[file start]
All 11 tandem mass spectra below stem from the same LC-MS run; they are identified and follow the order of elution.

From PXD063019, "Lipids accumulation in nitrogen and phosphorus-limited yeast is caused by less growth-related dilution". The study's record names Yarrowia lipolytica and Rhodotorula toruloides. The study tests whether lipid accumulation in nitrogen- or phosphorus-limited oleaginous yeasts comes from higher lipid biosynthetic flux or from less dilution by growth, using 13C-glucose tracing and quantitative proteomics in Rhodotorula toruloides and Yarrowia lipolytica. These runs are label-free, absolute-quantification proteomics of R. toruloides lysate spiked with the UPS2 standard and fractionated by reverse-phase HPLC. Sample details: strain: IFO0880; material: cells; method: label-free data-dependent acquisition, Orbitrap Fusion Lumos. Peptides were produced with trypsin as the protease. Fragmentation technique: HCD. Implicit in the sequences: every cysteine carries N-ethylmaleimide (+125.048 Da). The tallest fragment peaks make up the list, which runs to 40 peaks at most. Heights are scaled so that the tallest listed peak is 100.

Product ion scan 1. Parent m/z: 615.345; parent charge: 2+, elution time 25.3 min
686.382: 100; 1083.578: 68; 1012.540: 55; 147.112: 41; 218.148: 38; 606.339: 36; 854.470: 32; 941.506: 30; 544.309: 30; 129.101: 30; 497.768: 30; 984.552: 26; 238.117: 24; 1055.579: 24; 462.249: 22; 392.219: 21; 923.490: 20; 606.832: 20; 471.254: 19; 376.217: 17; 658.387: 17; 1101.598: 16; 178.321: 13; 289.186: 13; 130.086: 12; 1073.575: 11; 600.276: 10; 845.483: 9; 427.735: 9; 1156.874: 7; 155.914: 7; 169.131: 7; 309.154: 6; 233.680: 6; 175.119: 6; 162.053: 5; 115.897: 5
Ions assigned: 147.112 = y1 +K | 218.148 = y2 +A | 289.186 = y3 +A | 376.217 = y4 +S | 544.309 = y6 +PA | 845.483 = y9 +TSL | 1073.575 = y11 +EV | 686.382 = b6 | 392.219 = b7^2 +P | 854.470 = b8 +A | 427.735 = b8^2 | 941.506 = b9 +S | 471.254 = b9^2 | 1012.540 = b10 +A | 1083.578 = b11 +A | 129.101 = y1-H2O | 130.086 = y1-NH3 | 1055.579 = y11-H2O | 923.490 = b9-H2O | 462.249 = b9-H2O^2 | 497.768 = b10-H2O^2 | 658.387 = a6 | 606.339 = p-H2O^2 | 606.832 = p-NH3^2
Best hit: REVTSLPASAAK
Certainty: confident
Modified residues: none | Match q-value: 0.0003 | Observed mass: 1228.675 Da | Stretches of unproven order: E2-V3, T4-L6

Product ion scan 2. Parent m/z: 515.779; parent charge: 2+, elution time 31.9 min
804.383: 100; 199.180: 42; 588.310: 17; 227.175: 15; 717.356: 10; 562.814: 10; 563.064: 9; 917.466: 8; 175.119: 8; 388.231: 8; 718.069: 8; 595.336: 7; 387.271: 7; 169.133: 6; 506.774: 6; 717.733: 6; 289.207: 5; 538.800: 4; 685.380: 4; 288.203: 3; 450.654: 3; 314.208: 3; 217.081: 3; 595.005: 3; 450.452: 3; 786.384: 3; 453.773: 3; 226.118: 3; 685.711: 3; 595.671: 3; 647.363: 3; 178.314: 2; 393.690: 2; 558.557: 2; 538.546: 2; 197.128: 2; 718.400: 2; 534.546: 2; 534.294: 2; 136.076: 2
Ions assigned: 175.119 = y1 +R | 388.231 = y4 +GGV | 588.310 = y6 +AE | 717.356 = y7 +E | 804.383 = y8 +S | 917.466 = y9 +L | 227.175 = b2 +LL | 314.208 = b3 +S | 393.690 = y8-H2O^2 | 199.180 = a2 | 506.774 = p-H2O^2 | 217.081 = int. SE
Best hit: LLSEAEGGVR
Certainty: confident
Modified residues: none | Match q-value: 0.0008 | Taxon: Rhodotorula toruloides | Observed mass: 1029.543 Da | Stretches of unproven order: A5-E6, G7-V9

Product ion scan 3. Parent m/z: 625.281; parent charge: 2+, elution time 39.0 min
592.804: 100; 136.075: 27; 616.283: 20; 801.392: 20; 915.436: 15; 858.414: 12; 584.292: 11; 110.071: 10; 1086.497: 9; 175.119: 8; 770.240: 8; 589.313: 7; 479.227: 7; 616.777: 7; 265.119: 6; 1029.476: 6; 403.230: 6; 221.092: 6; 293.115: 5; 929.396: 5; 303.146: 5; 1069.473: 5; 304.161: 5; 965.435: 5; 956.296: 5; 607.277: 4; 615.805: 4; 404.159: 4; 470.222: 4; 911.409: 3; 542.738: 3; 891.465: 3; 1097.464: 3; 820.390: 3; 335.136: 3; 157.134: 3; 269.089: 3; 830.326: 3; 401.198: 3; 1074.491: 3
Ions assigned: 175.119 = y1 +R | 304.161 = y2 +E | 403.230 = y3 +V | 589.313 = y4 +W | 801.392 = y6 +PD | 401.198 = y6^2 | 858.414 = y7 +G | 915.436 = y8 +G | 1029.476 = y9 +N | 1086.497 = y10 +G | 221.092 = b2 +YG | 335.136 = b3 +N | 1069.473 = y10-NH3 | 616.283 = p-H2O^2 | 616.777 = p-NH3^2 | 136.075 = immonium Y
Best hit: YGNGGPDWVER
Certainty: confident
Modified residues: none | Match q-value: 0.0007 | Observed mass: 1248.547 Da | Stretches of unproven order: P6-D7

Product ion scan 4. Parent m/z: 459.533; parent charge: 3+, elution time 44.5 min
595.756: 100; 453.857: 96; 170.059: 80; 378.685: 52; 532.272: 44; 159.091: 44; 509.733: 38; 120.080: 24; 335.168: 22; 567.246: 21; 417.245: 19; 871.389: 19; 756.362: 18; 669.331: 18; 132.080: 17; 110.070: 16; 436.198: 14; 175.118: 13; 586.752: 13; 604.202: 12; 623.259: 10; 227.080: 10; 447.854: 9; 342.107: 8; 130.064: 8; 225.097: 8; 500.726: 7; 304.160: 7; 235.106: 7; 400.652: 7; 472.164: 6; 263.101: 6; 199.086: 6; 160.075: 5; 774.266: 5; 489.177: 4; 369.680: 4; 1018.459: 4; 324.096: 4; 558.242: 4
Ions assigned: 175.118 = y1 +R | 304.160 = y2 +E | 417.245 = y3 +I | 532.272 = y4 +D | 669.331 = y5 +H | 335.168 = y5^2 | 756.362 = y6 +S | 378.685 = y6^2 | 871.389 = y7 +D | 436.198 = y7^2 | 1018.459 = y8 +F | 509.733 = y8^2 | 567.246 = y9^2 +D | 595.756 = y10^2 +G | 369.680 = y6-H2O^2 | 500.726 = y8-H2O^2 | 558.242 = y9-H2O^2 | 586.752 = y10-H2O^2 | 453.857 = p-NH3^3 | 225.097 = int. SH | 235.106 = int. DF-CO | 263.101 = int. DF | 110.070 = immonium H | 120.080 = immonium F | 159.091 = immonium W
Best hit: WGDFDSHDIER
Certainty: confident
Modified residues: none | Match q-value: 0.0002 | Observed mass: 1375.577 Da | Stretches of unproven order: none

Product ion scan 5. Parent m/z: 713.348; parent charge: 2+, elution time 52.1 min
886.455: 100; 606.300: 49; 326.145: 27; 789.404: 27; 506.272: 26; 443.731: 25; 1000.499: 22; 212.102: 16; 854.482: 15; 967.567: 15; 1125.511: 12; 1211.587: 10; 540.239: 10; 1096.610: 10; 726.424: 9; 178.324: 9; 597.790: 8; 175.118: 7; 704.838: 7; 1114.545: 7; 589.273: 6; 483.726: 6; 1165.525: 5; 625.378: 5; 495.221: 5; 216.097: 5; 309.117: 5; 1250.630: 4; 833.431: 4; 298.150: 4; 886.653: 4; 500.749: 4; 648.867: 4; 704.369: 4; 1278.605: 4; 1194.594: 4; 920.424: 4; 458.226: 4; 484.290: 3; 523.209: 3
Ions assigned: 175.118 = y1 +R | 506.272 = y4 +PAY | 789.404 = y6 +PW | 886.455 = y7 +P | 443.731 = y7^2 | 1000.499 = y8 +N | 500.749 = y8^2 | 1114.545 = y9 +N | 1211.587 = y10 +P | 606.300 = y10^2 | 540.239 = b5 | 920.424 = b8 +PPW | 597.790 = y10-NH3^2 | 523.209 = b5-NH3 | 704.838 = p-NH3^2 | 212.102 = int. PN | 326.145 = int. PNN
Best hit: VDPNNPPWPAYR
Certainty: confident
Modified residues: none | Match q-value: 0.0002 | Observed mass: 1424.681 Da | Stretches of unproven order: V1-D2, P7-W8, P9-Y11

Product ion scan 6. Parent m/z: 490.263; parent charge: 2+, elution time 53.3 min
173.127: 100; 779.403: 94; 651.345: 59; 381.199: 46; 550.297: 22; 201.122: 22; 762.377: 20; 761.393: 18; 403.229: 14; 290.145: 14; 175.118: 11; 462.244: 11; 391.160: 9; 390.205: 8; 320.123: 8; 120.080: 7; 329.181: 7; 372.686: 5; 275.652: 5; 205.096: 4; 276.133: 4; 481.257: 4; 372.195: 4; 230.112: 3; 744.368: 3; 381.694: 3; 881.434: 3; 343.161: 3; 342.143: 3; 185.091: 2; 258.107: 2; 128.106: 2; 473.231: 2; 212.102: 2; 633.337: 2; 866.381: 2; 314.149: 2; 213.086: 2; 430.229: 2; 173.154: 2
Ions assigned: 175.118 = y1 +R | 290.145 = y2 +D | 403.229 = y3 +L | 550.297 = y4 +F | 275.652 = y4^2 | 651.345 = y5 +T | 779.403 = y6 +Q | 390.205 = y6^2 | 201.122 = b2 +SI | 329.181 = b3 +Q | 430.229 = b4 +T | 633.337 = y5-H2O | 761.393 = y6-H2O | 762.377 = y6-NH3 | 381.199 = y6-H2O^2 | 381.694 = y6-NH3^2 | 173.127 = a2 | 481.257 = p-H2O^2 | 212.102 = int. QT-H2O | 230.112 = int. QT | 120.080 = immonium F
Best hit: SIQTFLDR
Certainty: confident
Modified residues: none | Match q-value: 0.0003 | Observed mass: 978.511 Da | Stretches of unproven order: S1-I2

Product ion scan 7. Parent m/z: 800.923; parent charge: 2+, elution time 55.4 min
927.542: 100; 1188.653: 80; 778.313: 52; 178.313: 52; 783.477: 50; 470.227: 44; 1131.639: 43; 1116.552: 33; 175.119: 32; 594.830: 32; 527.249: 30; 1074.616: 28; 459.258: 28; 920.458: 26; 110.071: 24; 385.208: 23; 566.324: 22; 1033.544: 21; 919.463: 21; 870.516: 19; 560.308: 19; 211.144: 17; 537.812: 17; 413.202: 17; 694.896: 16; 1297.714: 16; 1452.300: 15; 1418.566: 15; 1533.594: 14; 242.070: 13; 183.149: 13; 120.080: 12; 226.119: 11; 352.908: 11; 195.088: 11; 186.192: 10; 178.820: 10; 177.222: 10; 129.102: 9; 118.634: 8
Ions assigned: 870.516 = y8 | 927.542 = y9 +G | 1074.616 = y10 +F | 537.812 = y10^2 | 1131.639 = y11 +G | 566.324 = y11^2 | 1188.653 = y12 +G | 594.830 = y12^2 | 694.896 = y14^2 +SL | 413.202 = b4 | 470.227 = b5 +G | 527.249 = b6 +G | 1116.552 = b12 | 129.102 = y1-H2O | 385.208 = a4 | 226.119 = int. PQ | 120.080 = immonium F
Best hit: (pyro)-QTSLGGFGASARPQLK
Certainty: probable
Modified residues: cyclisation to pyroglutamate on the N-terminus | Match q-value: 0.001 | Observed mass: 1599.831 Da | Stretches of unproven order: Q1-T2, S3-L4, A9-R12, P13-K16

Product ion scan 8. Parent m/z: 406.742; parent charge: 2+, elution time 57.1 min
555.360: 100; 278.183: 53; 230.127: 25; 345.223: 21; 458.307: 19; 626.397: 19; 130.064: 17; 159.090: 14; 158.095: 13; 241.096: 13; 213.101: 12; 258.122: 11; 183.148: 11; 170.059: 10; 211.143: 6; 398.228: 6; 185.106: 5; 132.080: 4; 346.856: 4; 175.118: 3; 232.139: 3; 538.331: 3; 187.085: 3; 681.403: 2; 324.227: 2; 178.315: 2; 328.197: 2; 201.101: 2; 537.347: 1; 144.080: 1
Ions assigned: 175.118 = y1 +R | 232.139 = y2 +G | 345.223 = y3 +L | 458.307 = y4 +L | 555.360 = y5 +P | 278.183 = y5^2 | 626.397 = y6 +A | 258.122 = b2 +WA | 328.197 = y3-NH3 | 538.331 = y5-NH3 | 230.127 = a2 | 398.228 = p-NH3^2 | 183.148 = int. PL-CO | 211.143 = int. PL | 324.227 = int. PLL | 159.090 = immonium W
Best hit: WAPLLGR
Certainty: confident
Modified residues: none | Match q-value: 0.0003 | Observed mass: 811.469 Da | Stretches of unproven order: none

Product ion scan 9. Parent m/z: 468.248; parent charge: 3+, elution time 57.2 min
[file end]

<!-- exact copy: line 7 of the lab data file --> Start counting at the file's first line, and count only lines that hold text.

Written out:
Certainty: confident